Improve Driving Distance with Golf Swing Training Exercise

Try the "Downward Wood Chop with Medicine Ball"
From Mike Pedersen

Golf swing training may mean different things to different golfers. But the golf swing training I'm referring to means training your muscles specific to the golf swing by using resistance, and thereby producing maximum driving distance.

Golf swing training can incorporate exercise tubing, a single dumbbell, a weighted medicine ball, and even a weighted club. Any of these approaches will result in a more powerful golf swing that produces more yards off the tee.

The main muscles that need to be trained and strengthened for driving distance isare the core rotational muscles. This is the engine to your golf swing. The supporting muscles groups such as shoulders, arms and even wrists play important secondary roles in achieving maximum driving distance.

One simple golf swing training exercise I use employs a weighted medicine ball. This ball can be purchased at your local fitness equipment store or on the Web and doesn't cost too much. You will see an almost instant improvement in your power and driving distance doing the exercise we call the Downard Wood Chop with Medicine Ball. Here's how to do it:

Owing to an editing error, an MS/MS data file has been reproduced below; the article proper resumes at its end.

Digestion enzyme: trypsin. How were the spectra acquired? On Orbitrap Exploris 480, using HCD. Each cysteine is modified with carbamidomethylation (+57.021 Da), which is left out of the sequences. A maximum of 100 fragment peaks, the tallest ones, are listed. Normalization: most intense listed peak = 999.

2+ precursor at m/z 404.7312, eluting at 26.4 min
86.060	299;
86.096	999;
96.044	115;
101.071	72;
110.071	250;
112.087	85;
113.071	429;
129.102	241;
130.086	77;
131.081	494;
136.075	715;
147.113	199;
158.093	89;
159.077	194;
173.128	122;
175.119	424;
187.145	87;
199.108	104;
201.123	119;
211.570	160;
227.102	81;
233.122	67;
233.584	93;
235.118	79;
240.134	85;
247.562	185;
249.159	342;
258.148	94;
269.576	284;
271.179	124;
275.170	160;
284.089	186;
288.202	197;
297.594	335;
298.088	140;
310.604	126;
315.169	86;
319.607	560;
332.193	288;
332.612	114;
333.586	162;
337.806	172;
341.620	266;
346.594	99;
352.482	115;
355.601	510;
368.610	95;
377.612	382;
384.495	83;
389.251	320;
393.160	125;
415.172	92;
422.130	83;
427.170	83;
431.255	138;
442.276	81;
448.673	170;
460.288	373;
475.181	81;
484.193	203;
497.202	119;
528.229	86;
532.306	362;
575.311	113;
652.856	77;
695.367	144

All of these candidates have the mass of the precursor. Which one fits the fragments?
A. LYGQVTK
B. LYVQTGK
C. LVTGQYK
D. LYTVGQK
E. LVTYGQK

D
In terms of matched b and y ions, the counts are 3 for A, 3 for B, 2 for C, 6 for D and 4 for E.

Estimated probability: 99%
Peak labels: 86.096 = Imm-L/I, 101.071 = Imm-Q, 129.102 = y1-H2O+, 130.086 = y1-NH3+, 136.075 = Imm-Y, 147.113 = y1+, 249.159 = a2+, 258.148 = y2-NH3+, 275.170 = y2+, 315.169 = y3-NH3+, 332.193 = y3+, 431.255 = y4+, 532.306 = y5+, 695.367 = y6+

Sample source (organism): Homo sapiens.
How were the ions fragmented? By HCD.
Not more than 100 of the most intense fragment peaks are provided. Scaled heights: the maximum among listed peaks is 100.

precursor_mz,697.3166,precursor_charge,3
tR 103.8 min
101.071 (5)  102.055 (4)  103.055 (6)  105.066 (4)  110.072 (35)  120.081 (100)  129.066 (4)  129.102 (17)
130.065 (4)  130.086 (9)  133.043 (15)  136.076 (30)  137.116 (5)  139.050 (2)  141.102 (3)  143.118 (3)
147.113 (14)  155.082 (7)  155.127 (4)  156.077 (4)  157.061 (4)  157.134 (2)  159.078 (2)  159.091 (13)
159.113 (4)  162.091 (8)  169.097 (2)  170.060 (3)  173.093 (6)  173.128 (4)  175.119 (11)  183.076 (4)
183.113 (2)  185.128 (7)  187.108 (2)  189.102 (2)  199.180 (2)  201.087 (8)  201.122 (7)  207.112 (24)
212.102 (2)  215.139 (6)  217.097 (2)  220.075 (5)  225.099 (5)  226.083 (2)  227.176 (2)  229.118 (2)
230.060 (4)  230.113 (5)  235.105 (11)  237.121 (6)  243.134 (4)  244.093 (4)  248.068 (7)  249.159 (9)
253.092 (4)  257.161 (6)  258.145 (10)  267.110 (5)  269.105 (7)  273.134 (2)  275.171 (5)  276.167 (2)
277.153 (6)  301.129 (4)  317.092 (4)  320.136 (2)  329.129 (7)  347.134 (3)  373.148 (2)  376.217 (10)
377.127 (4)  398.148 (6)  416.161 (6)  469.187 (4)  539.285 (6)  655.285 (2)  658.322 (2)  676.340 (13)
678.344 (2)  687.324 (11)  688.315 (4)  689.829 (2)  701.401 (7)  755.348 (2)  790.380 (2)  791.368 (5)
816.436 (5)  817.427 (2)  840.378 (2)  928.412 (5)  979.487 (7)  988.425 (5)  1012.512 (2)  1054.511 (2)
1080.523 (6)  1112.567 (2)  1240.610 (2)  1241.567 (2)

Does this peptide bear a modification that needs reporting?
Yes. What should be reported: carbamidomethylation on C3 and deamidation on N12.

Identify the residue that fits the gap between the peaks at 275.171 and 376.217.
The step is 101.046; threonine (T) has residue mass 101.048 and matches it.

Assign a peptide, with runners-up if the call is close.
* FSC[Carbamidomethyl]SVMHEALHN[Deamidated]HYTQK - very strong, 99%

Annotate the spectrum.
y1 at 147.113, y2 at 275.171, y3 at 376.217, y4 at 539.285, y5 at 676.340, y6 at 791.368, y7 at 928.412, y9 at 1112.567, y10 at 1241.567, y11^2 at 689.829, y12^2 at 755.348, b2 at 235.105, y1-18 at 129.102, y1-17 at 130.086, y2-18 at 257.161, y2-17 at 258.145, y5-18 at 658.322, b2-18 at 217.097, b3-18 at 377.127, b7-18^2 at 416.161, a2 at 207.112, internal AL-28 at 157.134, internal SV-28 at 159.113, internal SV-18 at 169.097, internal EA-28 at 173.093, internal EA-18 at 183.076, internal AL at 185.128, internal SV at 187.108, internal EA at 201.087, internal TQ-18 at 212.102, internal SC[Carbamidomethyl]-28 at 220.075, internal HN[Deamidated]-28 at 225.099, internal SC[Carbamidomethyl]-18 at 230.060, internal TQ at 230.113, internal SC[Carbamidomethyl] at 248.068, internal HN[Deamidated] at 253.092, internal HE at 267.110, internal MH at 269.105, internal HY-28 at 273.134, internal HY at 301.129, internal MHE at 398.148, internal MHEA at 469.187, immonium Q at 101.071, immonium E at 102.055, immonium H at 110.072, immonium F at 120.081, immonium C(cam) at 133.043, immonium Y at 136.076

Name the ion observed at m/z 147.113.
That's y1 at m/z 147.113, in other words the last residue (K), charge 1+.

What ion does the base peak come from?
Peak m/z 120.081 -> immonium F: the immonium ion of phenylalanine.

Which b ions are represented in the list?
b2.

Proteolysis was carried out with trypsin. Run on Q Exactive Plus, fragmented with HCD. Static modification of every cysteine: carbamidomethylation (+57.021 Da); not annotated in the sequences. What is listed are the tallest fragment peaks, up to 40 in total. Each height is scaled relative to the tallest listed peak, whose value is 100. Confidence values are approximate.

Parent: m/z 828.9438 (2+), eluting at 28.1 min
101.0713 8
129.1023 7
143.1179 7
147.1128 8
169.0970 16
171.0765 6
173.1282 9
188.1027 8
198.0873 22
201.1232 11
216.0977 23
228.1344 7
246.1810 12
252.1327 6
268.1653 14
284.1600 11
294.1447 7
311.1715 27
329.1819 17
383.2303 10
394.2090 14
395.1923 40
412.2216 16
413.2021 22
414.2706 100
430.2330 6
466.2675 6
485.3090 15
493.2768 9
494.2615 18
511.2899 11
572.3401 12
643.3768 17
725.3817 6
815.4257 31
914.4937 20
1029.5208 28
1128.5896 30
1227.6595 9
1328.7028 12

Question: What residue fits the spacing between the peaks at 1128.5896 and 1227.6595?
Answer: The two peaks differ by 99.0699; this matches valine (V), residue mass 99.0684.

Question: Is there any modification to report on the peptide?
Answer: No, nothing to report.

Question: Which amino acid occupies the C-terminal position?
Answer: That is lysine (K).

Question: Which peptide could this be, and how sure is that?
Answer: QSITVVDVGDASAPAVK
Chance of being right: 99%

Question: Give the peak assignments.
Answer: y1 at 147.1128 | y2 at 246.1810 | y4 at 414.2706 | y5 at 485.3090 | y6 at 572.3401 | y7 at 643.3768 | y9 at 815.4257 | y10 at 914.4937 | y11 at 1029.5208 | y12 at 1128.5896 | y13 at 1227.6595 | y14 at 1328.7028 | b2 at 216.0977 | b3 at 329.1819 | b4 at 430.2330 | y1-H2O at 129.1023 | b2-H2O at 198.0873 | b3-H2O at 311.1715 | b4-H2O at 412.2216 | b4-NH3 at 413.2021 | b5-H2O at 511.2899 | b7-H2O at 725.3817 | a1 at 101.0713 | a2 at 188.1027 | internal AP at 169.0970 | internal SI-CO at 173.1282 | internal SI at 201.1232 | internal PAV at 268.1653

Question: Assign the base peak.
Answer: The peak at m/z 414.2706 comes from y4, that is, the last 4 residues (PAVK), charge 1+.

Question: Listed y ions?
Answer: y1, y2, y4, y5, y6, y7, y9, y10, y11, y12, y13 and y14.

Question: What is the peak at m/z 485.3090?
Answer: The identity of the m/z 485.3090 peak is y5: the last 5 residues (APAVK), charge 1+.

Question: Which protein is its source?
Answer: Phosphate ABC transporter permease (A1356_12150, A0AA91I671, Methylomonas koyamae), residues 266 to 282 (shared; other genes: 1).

Downward Wood Chop with Medicine Ball

• Stand tall holding medicine ball with both hands.
• Start with ball to the right, above head, and with torse turned to the right.
• Move ball from high position to low position, from right to left across body and downward, like chopping wood.
• Reach the finish position with the ball across body, body turned to left, knees bent.
• Ten repetitions for 2 sets both directions.

Benefits to Golf Swing
• Quickly improve your downswing power and clubhead speed.
• Improve range of motion through impact.
• Dynamically strengthen golf muscles involved with downswing.
• Build muscular endurance specific to the swing.

You will quickly notice an improvement in your ability to produce higher clubhead speeds during the downswing. This will result in more power at impact and greater driving distance. You can do this exercise in the convenience of your home every day.

This is just one simple golf swing training exercise of many that you can do to effectively improve your golf swing power and consistency.

Go slow with any new exercise you have not performed in the past. Check with your physician before undertaking any new physical training program.

Photos courtesy of Perform Better Golf, Inc.; used with permission

About the Author
Mike Pedersen is a well-known golf performance training expert who has produced DVDs, books and websites focused on improving golfers’ physical abilities to play their best golf. For more information about Mike and his programs, visit